Indigenous Protected and Conserved Areas (IPCAs) – also known as Indigenous Protected Areas, Tribal Parks, or Indigenous and Community Conserved Areas – are conservation areas that are declared under an Indigenous nation’s own inherent authority. In BC, several Indigenous nations have declared Tribal Parks in their territories, often to protect special areas from harmful industrial activities.
Indigenous nations may choose to designate parts of their territories as protected areas under their own jurisdiction and using their own laws. They are modern expressions of the inherent authority of Indigenous nations and exist whether or not the Canadian state recognizes them.
For example, the Kitasoo/Xai’xais Nation is establishing an Indigenous Protected Area within Kitasu Lugyeks (Kitasu Bay, on the northern BC coast near Klemtu) that is founded on Kitasoo/Xai’xais laws and western science.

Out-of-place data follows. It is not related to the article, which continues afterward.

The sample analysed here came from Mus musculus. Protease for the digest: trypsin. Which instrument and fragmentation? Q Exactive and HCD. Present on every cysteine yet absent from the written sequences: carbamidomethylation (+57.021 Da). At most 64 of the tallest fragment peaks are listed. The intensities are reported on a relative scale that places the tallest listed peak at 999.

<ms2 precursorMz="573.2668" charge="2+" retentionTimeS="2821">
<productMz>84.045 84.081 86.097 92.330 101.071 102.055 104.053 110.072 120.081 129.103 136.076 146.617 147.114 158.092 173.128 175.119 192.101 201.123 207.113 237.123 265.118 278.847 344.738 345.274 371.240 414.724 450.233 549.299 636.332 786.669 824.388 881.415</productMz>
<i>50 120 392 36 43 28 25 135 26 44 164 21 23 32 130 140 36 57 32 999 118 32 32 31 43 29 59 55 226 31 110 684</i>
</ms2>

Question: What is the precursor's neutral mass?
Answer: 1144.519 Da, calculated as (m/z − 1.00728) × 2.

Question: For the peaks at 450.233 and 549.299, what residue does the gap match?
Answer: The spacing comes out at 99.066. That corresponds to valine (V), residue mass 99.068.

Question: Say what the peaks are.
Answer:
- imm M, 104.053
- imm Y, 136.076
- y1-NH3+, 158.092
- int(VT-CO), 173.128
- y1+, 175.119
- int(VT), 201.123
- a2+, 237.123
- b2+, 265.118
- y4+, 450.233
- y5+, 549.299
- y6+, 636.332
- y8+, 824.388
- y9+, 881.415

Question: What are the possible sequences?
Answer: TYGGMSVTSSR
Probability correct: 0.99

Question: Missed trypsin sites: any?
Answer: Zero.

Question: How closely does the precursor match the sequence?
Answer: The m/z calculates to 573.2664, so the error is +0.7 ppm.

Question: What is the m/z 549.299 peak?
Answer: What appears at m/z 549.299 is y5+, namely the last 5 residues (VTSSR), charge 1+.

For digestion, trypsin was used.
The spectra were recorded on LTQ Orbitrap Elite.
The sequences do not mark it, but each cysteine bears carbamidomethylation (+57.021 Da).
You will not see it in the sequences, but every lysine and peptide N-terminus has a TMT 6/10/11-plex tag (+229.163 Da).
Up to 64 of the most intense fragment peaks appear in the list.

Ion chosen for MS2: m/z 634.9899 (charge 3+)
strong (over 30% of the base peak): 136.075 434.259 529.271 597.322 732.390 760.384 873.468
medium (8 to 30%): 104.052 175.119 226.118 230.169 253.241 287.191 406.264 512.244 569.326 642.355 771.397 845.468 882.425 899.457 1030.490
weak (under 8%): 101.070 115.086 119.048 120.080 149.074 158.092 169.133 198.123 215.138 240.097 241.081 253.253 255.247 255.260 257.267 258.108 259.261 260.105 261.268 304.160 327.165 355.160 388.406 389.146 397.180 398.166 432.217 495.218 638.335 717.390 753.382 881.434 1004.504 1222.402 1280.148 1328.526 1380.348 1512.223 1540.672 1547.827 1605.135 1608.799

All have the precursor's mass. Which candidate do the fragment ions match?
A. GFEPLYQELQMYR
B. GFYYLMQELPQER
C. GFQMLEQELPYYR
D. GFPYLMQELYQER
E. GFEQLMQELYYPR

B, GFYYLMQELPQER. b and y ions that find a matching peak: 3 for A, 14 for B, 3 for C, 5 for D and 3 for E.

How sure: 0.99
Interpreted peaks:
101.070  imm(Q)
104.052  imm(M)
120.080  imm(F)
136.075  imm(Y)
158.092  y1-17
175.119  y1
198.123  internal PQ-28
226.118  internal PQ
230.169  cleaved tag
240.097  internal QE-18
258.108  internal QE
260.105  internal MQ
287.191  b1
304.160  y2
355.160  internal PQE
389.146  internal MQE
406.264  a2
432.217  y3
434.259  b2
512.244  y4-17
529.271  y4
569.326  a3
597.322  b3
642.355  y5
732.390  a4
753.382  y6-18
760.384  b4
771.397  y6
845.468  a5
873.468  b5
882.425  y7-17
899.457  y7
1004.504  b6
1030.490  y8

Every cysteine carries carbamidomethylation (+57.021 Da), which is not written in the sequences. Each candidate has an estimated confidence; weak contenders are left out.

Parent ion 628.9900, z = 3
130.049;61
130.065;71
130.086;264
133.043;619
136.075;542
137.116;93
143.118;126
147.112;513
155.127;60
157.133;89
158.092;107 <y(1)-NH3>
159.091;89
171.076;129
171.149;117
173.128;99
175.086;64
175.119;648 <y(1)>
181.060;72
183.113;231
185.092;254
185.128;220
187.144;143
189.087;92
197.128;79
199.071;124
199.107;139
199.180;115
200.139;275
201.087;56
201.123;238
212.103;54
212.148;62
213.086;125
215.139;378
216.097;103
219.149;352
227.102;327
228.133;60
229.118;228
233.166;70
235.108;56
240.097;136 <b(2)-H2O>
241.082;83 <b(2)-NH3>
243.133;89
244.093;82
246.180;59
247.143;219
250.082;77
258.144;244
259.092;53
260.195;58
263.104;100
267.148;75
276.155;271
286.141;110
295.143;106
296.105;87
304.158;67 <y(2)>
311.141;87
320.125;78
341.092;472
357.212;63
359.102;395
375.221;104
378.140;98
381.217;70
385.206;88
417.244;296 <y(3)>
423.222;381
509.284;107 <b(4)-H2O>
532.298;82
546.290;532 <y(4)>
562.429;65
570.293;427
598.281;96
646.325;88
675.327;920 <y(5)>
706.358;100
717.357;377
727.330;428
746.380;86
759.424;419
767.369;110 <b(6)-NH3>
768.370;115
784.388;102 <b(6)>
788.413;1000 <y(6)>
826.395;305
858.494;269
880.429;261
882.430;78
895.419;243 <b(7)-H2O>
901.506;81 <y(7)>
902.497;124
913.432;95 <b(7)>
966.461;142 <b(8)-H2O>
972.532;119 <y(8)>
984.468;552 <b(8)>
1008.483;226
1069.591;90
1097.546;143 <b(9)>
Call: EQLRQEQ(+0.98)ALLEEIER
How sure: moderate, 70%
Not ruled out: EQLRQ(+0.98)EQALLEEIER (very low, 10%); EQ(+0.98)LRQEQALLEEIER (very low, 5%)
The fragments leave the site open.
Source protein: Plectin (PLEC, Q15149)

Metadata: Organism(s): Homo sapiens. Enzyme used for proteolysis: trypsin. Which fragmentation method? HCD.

There are many unanswered questions around how IPCAs are recognized under Canadian law. Fortunately, Indigenous-led conservation initiatives have been in the spotlight recently as the federal government increasingly recognizes their potential to safeguard the environment.
West Coast is working to bridge the gaps and ensure greater recognition of marine IPCAs under Canadian law, while also providing legal assistance to Indigenous nations looking to establish their own protected areas.
- Indigenous protected areas gaining momentum – but are they recognized by law?
- Tide turning on marine co-governance in Canada
- Pathway to Target 1: A New Approach to Conservation in Canada
Photo credit: Sharon Fisher